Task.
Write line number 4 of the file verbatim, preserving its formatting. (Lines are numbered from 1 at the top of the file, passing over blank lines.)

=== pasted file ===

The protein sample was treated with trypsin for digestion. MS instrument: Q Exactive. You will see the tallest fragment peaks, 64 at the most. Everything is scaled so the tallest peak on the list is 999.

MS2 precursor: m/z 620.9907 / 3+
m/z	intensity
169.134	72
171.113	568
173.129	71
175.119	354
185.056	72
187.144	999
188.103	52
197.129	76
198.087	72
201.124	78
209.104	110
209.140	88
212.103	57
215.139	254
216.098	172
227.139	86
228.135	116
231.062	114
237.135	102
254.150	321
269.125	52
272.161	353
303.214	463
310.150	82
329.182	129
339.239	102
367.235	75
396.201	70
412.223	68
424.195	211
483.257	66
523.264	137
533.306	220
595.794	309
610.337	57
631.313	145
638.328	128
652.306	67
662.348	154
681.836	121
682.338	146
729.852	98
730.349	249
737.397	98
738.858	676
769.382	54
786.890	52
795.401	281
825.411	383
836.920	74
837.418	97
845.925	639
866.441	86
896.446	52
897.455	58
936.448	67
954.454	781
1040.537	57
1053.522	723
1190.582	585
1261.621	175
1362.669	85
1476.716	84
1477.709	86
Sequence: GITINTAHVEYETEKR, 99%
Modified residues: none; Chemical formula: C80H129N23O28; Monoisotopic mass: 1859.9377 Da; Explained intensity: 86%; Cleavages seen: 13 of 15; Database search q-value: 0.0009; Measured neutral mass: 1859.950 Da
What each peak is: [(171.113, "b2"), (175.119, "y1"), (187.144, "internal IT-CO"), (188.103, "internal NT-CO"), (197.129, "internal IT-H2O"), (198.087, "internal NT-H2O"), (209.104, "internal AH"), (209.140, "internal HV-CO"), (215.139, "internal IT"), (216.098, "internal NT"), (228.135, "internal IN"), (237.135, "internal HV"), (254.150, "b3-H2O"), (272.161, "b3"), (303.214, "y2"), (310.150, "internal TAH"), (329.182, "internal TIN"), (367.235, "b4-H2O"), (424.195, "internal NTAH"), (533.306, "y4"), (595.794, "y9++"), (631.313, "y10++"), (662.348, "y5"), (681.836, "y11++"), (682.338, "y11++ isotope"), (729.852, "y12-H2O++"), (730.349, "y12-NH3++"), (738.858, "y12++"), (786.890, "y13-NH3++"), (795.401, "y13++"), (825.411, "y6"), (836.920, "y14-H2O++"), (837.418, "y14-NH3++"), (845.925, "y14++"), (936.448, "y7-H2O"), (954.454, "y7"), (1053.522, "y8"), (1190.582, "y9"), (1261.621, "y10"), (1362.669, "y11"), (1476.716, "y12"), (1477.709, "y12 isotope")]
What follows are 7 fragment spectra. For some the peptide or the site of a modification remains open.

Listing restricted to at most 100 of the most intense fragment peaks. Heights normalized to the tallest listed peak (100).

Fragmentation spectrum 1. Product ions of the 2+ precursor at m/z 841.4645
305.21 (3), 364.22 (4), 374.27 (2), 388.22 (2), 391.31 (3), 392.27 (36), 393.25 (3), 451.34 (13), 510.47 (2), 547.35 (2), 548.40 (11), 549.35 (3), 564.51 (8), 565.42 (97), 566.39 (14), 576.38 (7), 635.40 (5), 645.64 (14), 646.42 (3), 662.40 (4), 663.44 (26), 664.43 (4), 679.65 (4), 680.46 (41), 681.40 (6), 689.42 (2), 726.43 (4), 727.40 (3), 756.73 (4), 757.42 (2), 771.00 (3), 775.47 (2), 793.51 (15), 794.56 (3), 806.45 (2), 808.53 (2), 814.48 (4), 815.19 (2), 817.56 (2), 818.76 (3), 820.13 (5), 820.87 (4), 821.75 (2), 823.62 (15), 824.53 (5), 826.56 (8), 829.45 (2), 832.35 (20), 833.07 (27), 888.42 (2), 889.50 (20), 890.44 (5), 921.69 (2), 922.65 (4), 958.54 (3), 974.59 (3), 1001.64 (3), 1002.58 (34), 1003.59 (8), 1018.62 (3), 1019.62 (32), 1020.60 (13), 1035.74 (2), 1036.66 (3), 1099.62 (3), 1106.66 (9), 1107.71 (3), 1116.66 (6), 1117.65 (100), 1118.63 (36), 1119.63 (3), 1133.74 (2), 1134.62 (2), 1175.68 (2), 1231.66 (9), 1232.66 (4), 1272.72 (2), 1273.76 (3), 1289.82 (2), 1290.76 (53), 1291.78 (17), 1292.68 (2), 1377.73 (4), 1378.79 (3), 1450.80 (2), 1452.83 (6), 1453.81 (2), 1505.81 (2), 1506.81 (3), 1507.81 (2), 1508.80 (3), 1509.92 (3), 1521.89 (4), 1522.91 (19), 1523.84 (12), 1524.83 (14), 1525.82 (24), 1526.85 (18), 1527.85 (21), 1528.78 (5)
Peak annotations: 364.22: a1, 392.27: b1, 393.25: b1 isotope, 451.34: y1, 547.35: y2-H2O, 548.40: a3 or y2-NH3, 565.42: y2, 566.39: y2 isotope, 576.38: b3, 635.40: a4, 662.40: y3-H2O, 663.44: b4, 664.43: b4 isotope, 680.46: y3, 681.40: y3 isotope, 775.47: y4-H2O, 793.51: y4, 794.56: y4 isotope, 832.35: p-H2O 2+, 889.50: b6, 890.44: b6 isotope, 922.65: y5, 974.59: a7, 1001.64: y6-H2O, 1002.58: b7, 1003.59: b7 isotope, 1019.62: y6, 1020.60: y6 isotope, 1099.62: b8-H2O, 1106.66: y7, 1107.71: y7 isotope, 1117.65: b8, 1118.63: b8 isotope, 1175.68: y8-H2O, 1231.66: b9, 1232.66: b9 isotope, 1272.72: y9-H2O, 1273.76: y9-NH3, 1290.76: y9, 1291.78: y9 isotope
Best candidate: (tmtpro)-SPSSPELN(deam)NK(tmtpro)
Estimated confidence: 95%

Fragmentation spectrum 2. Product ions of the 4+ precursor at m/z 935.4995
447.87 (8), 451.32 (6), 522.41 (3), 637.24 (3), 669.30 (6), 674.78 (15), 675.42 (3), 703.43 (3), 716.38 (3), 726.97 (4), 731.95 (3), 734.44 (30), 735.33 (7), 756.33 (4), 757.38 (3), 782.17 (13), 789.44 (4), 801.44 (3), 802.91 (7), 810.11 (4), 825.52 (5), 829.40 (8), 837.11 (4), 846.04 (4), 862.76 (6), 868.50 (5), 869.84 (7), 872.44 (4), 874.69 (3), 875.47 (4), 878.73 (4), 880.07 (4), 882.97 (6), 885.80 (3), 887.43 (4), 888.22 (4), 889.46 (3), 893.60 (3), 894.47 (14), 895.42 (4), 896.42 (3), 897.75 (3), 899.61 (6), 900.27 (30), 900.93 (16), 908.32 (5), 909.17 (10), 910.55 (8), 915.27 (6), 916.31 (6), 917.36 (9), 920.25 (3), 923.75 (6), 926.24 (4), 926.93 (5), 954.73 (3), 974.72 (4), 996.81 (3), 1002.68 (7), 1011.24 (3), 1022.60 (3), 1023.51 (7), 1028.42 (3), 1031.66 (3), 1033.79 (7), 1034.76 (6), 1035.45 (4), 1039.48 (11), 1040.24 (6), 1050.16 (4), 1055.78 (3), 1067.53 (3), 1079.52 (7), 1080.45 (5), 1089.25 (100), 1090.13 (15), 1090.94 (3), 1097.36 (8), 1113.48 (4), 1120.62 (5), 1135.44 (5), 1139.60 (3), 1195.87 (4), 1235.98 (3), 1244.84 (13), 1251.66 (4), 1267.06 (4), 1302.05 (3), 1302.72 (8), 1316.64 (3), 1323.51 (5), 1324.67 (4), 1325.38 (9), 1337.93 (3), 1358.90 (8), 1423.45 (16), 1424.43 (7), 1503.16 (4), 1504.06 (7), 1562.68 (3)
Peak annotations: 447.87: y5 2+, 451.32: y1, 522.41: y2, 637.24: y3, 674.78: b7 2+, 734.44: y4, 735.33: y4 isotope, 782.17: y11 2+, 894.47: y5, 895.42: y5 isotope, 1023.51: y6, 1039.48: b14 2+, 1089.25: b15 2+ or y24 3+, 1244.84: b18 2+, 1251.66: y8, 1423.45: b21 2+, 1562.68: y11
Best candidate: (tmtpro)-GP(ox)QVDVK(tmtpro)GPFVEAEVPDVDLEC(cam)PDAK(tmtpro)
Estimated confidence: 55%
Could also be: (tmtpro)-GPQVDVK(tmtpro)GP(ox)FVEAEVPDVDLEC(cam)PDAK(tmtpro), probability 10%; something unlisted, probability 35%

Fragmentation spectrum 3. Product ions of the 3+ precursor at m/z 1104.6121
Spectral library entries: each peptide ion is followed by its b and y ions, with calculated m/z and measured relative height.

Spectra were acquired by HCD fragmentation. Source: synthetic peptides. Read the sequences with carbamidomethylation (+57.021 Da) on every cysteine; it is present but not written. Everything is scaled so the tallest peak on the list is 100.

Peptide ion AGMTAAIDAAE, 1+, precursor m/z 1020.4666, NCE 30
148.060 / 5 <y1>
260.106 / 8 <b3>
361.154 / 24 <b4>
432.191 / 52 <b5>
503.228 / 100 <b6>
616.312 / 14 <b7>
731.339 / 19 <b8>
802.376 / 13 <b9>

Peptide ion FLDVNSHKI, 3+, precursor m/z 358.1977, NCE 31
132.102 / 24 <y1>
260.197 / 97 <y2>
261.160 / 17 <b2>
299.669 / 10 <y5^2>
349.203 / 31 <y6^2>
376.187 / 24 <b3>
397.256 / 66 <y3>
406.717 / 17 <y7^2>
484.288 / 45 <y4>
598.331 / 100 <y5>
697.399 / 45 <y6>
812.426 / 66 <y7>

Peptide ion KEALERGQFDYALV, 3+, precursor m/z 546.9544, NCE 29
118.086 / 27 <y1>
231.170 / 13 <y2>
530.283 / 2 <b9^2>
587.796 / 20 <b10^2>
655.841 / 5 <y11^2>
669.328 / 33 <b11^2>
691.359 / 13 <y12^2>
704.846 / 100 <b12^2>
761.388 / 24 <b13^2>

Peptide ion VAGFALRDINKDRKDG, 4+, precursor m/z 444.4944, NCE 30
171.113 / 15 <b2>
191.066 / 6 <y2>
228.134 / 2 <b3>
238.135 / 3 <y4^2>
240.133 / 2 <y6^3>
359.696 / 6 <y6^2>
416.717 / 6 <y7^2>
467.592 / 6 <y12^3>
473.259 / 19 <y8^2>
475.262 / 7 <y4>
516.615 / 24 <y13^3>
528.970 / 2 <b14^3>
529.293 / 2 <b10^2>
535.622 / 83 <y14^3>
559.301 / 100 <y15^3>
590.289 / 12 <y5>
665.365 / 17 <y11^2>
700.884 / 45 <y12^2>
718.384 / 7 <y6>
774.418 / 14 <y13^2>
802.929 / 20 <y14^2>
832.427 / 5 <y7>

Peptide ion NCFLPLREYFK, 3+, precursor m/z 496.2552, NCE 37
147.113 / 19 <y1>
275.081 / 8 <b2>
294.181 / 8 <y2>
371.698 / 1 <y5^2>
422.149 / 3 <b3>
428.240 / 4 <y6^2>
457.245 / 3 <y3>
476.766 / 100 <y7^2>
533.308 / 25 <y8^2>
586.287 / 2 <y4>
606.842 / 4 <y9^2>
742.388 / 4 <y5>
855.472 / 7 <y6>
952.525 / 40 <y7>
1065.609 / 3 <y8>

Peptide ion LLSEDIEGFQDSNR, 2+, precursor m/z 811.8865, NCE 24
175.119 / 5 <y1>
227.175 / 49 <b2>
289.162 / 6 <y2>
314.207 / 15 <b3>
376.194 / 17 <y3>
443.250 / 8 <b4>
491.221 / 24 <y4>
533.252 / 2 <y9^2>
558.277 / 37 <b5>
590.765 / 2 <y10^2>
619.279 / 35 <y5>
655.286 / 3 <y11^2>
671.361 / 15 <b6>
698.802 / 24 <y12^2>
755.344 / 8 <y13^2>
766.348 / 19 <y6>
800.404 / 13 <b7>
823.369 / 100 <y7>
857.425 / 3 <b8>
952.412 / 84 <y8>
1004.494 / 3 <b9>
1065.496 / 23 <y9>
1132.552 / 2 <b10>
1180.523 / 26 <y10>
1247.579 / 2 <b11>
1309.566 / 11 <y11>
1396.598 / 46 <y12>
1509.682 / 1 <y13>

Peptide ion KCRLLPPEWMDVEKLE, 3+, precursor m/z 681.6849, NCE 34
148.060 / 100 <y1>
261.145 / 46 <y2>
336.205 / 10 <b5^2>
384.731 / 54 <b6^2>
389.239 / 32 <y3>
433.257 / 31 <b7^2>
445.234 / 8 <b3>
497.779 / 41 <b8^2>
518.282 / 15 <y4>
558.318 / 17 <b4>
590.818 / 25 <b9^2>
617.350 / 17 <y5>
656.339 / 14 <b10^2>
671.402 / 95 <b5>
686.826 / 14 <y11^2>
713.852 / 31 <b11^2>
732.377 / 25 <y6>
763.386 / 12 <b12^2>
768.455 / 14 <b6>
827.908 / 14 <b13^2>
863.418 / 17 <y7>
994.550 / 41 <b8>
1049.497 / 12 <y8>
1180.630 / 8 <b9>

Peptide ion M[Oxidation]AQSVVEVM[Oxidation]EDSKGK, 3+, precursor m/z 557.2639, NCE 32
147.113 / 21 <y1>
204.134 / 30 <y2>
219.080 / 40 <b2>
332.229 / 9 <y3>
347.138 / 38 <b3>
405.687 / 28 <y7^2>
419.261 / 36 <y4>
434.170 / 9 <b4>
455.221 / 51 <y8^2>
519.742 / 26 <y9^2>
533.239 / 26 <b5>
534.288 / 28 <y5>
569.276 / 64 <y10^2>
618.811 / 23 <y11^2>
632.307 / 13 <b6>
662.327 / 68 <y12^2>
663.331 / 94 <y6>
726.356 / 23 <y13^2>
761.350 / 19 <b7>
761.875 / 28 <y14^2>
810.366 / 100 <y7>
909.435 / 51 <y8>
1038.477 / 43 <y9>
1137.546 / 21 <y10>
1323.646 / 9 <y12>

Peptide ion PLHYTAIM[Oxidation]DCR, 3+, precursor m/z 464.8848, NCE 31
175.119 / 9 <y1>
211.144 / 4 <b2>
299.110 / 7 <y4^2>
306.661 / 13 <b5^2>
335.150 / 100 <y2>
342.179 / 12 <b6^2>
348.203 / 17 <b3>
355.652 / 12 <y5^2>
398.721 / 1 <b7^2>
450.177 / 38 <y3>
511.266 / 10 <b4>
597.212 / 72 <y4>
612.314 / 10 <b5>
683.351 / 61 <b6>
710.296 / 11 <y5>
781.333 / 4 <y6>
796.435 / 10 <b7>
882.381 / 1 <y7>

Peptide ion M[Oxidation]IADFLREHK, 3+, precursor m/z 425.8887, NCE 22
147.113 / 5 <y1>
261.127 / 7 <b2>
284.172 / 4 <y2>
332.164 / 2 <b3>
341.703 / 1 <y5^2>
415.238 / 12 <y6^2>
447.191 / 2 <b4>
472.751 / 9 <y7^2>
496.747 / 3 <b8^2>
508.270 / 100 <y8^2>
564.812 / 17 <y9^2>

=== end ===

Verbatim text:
169.134	72